Thursday, April 2, 2015

Historical Food Fornightly #22

Historical Food Fortnightly Challenge #22: 

"Make It Do or Do Without"

The Challenge: Make it Do or Do Without

Working around food availability to gain a desired outcome has been a challenge throughout history. Whether supplementing seasonal produce, dealing with rationed or blockaded food in wartime, or re-imagining a dish without access to crucial ingredients, the cooks of the past had to get creative. Do homage to their ingenuity by interpreting historical substitutions.

This was super easy for me, being well versed in food rationing and food substitutions. For more on that see my online exhibit on food in the World Wars (
The real challenge was finding a recipe that didn't use the oven since ours is broken!

The Recipe: I chose to make Cornstarch Pudding from Bureau of Home Economics, United States Department of Agriculture and the Consumer Division Office of Price Administration, Recipes to Match Your Sugar Ration, May 1942.

Cornstarch Pudding
1/3 c. cornstarch
1/4 tsp. salt
1 quart milk
1/2 c. sugar, honey, cane or maple sirup
2 tsp. vanilla or 1 square chocolate

Mix the cornstarch and salt with 1 cup of cold milk. 

Scald the remainder of the milk in the top of a double boiler. Add the cornstarch mixture to the milk. 

Let it boil until thick and smooth, stirring constantly. Just before taking from the [heat], add the sirup and vanilla flavoring. If chocolate is used, melt the chocolate and add some of the pudding to it, then mix with the rest of the pudding. pour into molds and allow to cool before unmolding. If vanilla flavoring is used, served with fresh fruit. Serve chocolate pudding with cream or custard sauce.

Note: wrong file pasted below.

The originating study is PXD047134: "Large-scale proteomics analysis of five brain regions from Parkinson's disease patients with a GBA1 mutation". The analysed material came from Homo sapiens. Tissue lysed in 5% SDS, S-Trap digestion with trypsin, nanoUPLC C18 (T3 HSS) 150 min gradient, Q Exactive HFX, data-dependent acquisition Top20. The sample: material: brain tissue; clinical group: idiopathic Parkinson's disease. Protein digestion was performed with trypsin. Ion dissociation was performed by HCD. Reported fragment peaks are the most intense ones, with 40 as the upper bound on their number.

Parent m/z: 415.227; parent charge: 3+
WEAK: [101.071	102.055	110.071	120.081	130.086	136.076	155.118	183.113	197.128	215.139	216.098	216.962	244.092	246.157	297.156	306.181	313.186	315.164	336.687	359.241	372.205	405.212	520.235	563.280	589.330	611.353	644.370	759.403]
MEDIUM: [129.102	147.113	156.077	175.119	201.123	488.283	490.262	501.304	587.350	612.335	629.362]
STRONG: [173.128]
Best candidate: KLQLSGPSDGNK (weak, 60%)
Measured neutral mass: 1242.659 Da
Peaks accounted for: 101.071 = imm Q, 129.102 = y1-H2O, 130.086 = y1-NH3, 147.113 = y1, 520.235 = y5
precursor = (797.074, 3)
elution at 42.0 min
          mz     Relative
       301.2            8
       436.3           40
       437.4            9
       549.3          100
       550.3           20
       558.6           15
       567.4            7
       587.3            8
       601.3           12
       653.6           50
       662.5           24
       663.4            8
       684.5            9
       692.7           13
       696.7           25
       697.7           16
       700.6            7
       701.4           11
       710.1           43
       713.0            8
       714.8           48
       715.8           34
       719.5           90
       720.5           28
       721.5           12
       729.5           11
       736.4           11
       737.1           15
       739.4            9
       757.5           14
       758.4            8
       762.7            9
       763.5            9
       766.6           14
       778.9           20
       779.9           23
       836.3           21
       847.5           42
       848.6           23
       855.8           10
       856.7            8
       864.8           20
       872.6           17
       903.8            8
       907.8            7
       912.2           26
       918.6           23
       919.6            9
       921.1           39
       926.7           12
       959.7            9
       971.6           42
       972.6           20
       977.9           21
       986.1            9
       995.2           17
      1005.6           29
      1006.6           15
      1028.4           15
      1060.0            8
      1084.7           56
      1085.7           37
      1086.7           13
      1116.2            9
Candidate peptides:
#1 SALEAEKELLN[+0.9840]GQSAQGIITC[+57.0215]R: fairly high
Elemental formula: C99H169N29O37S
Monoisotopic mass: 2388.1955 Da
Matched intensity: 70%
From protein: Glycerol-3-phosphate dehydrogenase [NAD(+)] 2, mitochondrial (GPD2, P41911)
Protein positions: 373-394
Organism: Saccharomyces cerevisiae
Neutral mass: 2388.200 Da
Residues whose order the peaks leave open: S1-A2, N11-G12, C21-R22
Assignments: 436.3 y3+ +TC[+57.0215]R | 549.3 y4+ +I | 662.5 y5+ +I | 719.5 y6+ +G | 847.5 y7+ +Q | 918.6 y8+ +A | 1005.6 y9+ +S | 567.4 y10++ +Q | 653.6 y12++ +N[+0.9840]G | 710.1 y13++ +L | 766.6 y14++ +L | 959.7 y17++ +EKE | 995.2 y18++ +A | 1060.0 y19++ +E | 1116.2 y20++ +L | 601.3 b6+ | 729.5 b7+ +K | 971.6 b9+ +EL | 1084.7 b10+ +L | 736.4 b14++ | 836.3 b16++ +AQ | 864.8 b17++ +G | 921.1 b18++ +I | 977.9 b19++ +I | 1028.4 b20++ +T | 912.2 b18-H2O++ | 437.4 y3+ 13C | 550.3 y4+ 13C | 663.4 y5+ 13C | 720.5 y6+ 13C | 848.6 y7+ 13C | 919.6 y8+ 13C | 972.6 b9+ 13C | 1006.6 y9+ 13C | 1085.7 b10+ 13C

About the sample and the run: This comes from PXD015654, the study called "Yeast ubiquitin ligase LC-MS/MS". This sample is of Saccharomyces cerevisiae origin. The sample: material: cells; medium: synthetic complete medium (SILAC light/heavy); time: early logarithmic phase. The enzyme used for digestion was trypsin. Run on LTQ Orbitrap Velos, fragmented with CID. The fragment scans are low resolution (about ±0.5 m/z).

How Did You Make It: I cut the recipe in half, cooked it on a modern electric stove according to directions. I used maple syrup and vanilla flavoring and made one with a few semi-sweet chocolate chips mixed in. I used ramekins as pudding molds, placed the warm pudding in the refrigerator over night to set the pudding. I didn't have fresh fruit or cream and custard sauce has raw eggs so I ate the pudding as is.

Time to Complete: an hour to cook and cool overnight.

Total Cost: I had all the ingredients on hand.

How Successful Was It?: Success... yet it is really really gross. The texture and taste were OK but the cold pudding is not very appealing so I ended up throwing most of it out since no one else would eat it. It reminded my mom too much of stories about my cousin's mom growing up poor in rural West Virginia and only having cornstarch pudding for dessert.

How Accurate Is It?:  The recipe was 100% accurate. 


  1. Cornstarch pudding. How interesting. What was off putting?

    1. The taste was OK but the solid wobbly mass of cold pudding didn't appeal to me. My mom denounced it as fattening and my dad gave up sweets for Lent so I ended up throwing out their puddings after eating one. I'm not fond of custards either and intended to make a WWI wheatless recipe but couldn't find my recipes. It was easier to grab the pamphlet since I knew where it was.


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